Menopause blog 4 lost your Mojo?
Well it’s not surprising… We’ve hit that age when our parents probably need more care and support, they are much older, frailer and more vulnerable. If you have children they will be stressing over GCSE’s, A levels, University, travelling the World, relationships, work, finances etc which impacts your purse and tests your metal and without doubt if you’re working, you will have a role of responsibility or will have continued pressure to improve, when you’re probably maxed out and knackared (from low quality sleep given the 5 hourly, hot flushes you experience during the night on a regular basis). To top all that off, your husband’s most likely going through a bit of a ‘mid-life crisis’ too. Apparently, men experience ‘hormone dips’ resulting in an ‘andropause’! https://www.nhs.uk/conditions/male-menopause/). He feels left out because you’re spending what little bit of ‘you time’ available training for your Triathlon much to his shock and or horror. It’s not a wonder you don’t feel very romantic when they do! This all puts strain on your relationships which manifests itself in raising your cortisol levels, hence you feel even more stressed further impacting your perimenopausal symptoms. You’re so busy you start forgetting things, you’re constantly tired and your partner and kids start complaining that you’re ‘narky’ and ‘menopausal’. Fact is you are, but it’s not a nice thing to hear in this tone. It’s an insult, an accusation not sympathetically understood but angrily insinuated that you ‘should do something about it’. Thing is, we want to!
The truth is, that during the menopause “Mojo wanes”
Fluctuating levels of oestrogen can make you cranky, edgy and even at risk for depression until brain chemistry stabilises after menopause. “Brain fog” can make it harder to concentrate and remember things, and sleep problems make you tired. However, Fellow age groupers; ‘Exercise is a known stress reliever and mood booster. Research has found that people who exercise are better able to deal with the ups and downs of aging, Serra said. “You feel better about yourself because you’re accomplishing what you can … and that makes you more able to deal with these other stressors, both physical and mental, in your life. (B. Snyder Berkowitz 2017) ”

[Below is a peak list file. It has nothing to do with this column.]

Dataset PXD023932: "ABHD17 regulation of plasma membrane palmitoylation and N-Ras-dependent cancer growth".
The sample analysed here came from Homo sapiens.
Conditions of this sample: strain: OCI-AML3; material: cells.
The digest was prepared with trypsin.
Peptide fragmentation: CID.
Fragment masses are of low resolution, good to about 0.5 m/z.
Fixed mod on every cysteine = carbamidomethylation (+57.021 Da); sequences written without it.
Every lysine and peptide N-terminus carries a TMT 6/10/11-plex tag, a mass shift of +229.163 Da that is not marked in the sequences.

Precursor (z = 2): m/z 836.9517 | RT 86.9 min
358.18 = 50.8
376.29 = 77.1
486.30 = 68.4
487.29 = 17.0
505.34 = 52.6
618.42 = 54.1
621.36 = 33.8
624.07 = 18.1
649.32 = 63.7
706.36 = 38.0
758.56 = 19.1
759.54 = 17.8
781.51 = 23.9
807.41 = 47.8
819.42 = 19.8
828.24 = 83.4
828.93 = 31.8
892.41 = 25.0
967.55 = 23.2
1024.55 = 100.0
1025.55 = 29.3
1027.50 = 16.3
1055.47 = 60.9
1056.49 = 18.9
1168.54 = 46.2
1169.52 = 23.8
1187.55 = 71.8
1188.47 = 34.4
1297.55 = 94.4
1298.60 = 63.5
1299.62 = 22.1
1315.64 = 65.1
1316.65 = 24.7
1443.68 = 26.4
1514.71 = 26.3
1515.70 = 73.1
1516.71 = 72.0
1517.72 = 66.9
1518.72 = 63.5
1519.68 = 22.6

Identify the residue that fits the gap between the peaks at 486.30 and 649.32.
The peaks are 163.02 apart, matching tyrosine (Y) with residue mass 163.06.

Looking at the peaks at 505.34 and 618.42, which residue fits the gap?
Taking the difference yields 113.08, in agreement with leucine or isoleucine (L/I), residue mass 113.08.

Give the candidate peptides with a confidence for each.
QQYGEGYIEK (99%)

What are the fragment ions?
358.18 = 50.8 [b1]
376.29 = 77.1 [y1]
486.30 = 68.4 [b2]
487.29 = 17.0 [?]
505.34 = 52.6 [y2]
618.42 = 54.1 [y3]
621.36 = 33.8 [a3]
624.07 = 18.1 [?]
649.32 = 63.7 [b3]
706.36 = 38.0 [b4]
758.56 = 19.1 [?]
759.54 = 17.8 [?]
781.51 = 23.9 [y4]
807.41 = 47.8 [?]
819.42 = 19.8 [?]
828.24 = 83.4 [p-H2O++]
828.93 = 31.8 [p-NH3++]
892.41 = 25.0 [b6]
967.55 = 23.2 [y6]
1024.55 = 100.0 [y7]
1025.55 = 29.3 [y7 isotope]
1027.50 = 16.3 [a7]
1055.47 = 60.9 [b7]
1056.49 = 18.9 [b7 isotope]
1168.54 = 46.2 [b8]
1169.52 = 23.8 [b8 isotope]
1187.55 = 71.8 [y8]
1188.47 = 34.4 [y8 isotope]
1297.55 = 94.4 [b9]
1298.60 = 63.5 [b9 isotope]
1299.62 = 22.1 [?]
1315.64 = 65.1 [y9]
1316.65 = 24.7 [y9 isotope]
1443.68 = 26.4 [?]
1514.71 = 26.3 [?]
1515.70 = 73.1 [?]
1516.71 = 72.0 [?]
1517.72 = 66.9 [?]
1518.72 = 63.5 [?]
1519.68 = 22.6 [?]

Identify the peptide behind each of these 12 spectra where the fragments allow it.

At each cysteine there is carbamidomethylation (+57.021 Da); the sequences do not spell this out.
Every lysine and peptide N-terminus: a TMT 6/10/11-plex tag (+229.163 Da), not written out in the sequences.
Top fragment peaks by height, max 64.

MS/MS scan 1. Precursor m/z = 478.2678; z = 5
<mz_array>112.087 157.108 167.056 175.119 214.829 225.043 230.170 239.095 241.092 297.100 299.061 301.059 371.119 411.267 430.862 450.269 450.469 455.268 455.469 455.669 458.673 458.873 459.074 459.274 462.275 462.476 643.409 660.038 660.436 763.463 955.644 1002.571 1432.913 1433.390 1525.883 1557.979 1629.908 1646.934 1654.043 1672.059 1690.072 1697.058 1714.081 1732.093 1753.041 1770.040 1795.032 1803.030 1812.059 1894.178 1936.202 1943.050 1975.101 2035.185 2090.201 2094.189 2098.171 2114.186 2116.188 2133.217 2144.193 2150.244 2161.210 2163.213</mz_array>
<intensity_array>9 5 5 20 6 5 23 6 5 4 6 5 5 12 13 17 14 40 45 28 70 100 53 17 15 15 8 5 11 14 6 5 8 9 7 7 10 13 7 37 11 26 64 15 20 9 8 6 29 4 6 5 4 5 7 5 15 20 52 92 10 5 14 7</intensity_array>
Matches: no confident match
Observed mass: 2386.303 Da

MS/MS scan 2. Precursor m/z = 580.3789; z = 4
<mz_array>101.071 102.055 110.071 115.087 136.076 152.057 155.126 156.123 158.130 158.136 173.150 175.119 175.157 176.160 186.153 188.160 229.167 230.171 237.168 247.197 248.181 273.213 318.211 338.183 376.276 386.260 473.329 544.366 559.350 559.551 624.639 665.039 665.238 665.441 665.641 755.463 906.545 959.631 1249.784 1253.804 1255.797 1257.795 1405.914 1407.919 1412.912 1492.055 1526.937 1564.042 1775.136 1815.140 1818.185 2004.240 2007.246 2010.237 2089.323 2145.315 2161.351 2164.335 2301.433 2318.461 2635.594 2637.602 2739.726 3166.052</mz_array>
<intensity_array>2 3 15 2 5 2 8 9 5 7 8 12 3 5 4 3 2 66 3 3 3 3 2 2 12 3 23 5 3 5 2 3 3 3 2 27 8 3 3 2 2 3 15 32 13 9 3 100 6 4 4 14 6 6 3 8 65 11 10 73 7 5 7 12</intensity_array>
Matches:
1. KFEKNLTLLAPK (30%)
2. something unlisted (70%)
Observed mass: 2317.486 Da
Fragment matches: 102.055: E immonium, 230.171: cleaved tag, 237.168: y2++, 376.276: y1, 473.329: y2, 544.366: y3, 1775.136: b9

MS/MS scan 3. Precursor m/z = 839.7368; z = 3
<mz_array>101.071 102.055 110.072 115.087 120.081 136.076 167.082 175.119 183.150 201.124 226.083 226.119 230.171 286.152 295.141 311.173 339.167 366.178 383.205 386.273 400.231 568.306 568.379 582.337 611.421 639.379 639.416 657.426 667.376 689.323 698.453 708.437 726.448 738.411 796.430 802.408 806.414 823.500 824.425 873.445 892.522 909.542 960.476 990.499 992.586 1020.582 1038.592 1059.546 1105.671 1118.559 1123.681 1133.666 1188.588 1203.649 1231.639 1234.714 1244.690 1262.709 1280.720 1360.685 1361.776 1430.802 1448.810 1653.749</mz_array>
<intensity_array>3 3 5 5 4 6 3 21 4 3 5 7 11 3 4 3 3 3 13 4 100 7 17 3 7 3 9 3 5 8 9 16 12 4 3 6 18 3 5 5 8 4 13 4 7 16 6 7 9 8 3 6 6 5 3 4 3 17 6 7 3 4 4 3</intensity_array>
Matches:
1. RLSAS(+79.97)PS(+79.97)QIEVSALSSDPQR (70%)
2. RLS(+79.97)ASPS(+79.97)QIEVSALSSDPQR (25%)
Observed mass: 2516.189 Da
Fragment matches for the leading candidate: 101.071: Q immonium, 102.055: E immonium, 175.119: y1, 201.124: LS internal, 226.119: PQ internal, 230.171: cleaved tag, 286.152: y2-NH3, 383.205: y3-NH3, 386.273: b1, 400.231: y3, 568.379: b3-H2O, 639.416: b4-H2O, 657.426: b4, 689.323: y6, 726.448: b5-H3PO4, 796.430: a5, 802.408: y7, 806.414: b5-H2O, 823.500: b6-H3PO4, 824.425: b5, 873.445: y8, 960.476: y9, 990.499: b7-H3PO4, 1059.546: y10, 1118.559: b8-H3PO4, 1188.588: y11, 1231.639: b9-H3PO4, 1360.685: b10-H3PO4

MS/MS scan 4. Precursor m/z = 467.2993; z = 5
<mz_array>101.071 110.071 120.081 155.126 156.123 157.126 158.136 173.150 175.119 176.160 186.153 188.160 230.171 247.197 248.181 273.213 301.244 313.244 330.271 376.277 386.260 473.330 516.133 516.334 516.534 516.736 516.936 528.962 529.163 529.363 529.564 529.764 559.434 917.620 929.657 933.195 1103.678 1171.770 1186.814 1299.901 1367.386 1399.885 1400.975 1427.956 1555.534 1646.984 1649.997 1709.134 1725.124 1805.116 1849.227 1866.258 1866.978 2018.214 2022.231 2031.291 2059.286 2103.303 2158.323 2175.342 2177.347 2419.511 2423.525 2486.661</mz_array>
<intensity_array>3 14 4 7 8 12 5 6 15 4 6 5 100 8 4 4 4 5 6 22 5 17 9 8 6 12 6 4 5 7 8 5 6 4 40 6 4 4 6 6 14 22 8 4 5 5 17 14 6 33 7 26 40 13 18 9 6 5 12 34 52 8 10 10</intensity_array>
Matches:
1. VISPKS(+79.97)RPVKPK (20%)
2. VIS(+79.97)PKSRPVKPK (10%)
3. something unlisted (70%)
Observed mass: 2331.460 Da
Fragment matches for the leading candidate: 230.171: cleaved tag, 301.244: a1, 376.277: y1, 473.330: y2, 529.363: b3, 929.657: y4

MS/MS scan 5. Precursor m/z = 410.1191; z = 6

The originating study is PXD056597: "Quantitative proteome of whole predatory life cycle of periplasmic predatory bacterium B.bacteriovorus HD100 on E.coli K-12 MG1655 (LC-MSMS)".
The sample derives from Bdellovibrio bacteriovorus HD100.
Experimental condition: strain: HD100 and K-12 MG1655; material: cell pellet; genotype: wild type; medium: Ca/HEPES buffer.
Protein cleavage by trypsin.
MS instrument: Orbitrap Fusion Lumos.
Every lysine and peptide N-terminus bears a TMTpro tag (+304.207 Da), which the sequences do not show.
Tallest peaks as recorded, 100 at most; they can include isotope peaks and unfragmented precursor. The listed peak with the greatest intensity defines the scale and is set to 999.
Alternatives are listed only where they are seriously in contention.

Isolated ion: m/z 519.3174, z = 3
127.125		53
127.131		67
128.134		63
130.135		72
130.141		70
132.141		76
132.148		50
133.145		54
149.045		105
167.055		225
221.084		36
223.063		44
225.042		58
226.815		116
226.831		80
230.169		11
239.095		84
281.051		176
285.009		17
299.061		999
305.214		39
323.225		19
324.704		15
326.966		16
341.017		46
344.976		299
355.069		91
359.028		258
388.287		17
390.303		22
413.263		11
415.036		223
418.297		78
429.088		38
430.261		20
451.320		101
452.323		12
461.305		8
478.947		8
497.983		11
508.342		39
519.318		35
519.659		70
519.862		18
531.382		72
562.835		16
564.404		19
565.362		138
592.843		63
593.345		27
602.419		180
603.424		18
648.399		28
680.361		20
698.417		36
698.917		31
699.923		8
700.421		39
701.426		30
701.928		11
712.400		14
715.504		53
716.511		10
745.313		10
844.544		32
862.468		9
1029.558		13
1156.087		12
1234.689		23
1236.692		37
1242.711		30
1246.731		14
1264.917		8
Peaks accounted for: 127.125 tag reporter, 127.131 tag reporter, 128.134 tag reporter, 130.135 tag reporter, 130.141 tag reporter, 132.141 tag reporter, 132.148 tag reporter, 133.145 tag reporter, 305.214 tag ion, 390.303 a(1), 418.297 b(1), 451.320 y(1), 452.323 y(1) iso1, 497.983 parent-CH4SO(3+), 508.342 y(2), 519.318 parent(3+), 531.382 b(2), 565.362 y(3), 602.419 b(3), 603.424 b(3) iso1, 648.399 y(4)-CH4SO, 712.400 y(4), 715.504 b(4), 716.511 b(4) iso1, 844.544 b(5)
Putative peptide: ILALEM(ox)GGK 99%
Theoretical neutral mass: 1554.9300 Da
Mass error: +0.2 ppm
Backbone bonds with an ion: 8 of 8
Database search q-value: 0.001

What needs to happen is for our significant others to ‘back off’ and have a bit of empathy. Julie Dennis (https://juliedennis.net/) has written a useful resource book ‘The Hot Flush Freedom Challenge’ and the last chapter ‘the final word. Let’s hear it for the boys’ (p107 – 109) is written for your other halves and in the nicest possible way, explains what you’re going through, (the key symptoms of the peri-menopause) and makes suggestions on the types of support that you need through this phase of life; e.g.
Meg Matthew founder ‘MegsMenopause.com’ has added a vlog which shows her talking to her daughter about the menopause which she believes all women should do which is both informative and encourages empathy: https://megsmenopause.com/2019/03/31/motherhood-vlog/
What other practical things can we do then to get our mojo back? Well I reckon;
And if it’s persistent and long lasting,
Until next time, The Peri-Menopausal Triathlete x
Ps: Heads up this week on BBC Breakfast TV : BBC Breakfast To Focus On Menopause With Live DGRI Episode: https://www.dgwgo.com/entertainment/bbc-breakfast-dumfries-galloway-hospital/
Dennis. J ‘The hot flush Freedom challenge’ 2017 Practical inspiration Publishing
Neill. M ‘Feel Happy Now’ Hay house 2007
Peters. S The Chimp Paradox: The Mind Management Programme to Help You Achieve Success, Confidence and Happiness. Vermilion publishing 2012
Snyder Berkowitz. B ‘How menopause affects athletic women’ By The Washington Post Mon., Jan. 2, 2017 https://www.thestar.com/life/health_wellness/2017/01/02/how-menopause-affects-athletic-women.html 9.5.19